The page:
While it is true that there are some bad advisors at my institution, and I’m glad that I don’t have to advise students writing master’s theses or dissertations, it seems that if I served my advisees as poorly as some professors serve their graduate students I would be out of a job.  For example, the person that I replaced was reportedly a bad advisor, but that person that I replaced was replaced after failing to get tenure.  I’m not sure if any research exists on this, but it would be interesting to see if the general orientation toward students and teaching at a SLAC also leads to better advising than the orientation toward publications and grants at larger institutions.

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I recently posted about an effort to get students to understand inequality by discussing it as a room on fire – with the idea that a lucky few will always escape but that the failure of others to escape cannot be written off as a lack of motivation.  This morning, I graded a few rewritten essays and found that students had added a number of structural elements that their initial essays lacked while maintaining individualistic conclusions centered on motivation.

And people say that sociology is common sense!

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Tenured Radical has a great post about the ways that colleges and universities typically respond to accusations of sexual assault and how those typical responses failed Penn State in the case of Jerry Sandusky.  Largely absent in the media’s coverage of the case is the idea that we need to respond to all reports of sexual assault differently, not just those that involve children.  She states, in part:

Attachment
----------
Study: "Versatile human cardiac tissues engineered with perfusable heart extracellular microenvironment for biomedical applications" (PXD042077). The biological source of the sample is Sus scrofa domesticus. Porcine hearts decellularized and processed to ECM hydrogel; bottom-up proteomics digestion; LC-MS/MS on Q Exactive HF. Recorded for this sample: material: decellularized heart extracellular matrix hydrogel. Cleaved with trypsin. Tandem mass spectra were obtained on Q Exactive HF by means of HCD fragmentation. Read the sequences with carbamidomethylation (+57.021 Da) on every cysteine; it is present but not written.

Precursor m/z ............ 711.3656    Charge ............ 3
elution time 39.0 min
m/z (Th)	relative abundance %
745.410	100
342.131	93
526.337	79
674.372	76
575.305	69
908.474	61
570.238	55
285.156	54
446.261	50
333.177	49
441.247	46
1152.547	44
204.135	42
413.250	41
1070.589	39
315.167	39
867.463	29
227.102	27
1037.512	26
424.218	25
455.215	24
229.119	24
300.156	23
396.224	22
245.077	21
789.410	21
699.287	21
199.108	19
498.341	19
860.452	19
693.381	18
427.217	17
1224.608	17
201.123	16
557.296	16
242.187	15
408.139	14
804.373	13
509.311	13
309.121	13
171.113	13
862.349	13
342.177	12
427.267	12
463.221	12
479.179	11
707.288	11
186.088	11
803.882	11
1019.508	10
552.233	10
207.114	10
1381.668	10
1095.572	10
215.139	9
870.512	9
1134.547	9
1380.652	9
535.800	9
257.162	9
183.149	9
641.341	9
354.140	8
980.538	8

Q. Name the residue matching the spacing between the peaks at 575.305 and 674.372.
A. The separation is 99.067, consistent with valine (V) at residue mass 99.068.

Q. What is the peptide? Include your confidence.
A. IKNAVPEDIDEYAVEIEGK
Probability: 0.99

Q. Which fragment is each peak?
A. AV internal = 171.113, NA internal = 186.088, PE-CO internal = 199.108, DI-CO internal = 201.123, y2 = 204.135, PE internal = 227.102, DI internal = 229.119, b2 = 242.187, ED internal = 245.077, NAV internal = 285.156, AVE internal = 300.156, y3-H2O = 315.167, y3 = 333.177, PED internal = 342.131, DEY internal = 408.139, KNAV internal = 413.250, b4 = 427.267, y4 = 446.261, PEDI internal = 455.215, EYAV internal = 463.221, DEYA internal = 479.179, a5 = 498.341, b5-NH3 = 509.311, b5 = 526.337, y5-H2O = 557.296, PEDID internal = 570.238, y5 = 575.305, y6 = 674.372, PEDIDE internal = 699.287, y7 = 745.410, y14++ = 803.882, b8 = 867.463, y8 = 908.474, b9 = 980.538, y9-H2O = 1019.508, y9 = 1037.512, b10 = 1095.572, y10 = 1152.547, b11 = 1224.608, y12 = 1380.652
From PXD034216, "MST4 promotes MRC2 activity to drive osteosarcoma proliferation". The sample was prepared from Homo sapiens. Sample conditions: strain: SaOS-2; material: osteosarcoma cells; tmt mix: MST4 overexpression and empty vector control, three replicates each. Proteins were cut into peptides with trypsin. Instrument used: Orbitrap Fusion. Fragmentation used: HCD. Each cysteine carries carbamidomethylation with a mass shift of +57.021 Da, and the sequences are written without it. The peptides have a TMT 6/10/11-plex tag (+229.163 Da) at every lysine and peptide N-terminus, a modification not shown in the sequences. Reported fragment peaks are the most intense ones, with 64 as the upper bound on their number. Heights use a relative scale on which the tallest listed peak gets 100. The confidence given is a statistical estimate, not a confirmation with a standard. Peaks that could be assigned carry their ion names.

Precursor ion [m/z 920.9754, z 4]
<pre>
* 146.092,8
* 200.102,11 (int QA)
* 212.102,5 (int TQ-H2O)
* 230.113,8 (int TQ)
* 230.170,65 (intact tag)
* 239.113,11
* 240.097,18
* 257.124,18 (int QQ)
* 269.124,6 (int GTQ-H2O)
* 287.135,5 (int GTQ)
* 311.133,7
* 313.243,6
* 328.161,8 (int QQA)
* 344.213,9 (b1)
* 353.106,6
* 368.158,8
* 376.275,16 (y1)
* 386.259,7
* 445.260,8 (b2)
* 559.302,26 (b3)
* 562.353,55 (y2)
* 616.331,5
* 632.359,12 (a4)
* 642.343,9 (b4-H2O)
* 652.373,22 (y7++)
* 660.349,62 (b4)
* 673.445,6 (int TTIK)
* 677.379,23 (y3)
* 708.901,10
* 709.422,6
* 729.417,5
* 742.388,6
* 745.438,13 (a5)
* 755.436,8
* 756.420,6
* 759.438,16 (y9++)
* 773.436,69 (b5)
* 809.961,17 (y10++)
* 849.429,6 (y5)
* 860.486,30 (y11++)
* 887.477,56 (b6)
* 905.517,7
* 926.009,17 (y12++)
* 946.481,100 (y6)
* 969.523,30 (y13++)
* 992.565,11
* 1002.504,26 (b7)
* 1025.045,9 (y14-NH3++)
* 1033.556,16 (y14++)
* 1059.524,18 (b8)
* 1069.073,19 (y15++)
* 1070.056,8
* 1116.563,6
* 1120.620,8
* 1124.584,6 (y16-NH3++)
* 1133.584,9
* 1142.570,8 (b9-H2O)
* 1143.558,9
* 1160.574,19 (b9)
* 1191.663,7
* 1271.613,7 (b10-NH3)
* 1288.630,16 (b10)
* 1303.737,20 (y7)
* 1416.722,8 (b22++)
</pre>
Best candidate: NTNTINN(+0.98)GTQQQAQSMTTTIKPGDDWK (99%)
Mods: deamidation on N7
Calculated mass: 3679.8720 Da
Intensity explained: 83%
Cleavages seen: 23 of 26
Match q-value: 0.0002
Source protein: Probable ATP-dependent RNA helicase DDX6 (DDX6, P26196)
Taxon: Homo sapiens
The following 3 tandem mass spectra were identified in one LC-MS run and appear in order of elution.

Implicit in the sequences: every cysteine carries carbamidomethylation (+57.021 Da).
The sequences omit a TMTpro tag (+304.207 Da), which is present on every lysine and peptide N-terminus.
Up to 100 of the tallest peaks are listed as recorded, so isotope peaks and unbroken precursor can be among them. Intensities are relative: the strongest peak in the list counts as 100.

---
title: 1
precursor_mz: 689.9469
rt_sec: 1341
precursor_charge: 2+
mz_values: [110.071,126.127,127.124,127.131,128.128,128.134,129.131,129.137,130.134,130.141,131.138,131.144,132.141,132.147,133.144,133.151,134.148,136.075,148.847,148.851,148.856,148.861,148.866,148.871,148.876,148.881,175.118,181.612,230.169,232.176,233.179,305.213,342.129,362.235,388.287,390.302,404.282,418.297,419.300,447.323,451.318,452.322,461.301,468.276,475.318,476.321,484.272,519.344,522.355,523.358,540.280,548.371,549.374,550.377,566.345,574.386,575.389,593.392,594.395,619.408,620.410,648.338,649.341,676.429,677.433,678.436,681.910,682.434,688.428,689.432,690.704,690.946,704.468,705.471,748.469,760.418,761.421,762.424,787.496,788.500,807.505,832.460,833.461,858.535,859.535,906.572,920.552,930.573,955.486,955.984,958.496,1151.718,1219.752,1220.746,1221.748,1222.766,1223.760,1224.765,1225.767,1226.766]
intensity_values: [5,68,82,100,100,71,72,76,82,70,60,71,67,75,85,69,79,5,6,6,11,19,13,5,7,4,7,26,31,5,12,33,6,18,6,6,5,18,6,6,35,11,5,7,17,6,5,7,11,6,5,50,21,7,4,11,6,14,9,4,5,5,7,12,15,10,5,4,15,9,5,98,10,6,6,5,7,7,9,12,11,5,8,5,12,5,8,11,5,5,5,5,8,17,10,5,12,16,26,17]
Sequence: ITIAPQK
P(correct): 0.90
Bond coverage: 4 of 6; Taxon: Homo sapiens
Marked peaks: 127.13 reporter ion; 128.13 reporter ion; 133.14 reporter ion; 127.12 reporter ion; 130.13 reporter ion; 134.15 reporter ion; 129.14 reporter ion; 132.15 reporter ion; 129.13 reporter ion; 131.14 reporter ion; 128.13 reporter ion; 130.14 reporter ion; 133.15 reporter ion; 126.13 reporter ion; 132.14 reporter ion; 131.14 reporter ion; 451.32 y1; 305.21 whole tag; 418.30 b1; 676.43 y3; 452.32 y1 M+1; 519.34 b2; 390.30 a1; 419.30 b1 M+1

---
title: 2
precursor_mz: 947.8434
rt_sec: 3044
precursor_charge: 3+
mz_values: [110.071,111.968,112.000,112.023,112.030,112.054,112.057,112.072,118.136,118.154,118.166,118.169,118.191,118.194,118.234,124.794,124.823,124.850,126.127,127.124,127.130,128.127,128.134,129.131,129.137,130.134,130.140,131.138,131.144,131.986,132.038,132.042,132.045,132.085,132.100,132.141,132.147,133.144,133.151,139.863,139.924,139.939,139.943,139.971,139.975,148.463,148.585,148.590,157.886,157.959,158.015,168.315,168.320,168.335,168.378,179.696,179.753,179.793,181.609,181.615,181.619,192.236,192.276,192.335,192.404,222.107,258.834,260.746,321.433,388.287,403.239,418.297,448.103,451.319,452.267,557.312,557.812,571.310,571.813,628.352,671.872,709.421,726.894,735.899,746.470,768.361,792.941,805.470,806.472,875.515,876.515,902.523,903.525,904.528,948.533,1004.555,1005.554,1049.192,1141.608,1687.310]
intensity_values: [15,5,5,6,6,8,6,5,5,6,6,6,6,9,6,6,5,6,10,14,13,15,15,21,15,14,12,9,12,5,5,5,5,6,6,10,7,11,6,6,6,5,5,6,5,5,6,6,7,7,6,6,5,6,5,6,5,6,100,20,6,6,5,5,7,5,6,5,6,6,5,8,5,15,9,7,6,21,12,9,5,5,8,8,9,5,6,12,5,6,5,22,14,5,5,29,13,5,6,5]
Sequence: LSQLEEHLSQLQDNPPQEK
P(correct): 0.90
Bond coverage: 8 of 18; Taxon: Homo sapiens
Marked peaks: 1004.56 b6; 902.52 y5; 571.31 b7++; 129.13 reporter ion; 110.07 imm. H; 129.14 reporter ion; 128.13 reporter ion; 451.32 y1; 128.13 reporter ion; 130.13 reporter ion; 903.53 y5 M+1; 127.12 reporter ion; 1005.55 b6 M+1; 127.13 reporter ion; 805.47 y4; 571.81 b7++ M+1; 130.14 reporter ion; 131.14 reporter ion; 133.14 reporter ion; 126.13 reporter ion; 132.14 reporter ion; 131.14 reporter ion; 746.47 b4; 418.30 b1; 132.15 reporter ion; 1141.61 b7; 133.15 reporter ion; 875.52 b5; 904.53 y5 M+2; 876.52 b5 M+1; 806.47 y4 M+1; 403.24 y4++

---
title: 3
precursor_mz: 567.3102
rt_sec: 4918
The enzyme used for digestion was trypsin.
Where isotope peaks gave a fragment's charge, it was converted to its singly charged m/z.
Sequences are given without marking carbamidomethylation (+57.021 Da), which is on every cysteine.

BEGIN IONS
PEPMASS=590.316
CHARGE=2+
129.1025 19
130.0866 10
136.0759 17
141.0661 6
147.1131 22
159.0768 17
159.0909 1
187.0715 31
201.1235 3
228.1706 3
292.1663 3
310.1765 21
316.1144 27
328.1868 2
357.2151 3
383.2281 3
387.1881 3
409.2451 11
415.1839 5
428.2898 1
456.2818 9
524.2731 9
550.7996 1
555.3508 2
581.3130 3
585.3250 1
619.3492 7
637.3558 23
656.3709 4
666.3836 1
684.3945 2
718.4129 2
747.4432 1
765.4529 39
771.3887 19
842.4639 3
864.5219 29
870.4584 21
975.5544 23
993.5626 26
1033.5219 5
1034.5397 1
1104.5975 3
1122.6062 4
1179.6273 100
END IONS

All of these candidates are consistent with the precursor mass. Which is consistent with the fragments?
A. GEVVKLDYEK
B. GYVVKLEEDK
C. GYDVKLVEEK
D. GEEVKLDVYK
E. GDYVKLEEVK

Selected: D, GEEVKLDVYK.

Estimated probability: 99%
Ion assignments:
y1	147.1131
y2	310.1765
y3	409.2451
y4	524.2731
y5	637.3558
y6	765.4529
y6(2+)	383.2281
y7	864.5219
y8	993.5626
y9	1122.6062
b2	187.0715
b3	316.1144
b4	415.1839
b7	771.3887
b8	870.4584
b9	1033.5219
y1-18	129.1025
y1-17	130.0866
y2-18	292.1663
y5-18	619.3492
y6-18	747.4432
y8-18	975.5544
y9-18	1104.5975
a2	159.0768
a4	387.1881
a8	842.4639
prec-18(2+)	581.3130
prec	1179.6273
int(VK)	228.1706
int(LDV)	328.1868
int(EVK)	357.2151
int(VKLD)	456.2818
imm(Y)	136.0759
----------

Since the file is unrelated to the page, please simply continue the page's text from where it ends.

Given what we know about all the adults who failed to act at Penn State, and the coarse indifference of a large number of Penn State students to their university throwing children under the bus in exchange for a major Bowl bid, we can speculate that sexual assault of all kinds is way down the list of administrative priorities at many universities. This isn’t just Penn State.  At Yale, women decided that DKE pledges chanting “No means yes, Yes means anal” was the last straw and filed a Title IX discrimination suit.  Only then did Yale close a fraternity that has been notorious on campus for decades. At my very own Zenith, charges of rape filed after an assault at a Beta fraternity last year have been followed up by that fraternity — and Zenith’s DKE chapter — inviting a speaker to campus to raise the topic of why fraternities — not women — are under assault.  And many of us on the faculty were shocked, following the accusations of rape at Beta last fall, as we followed a comments on a campus wiki where numerous students, male and female, assert their entirely unfounded opinions that the accuser was a liar and had filed a police report out of spite; and that the men who ran the frat were “good guys” so clearly no rape could have occurred.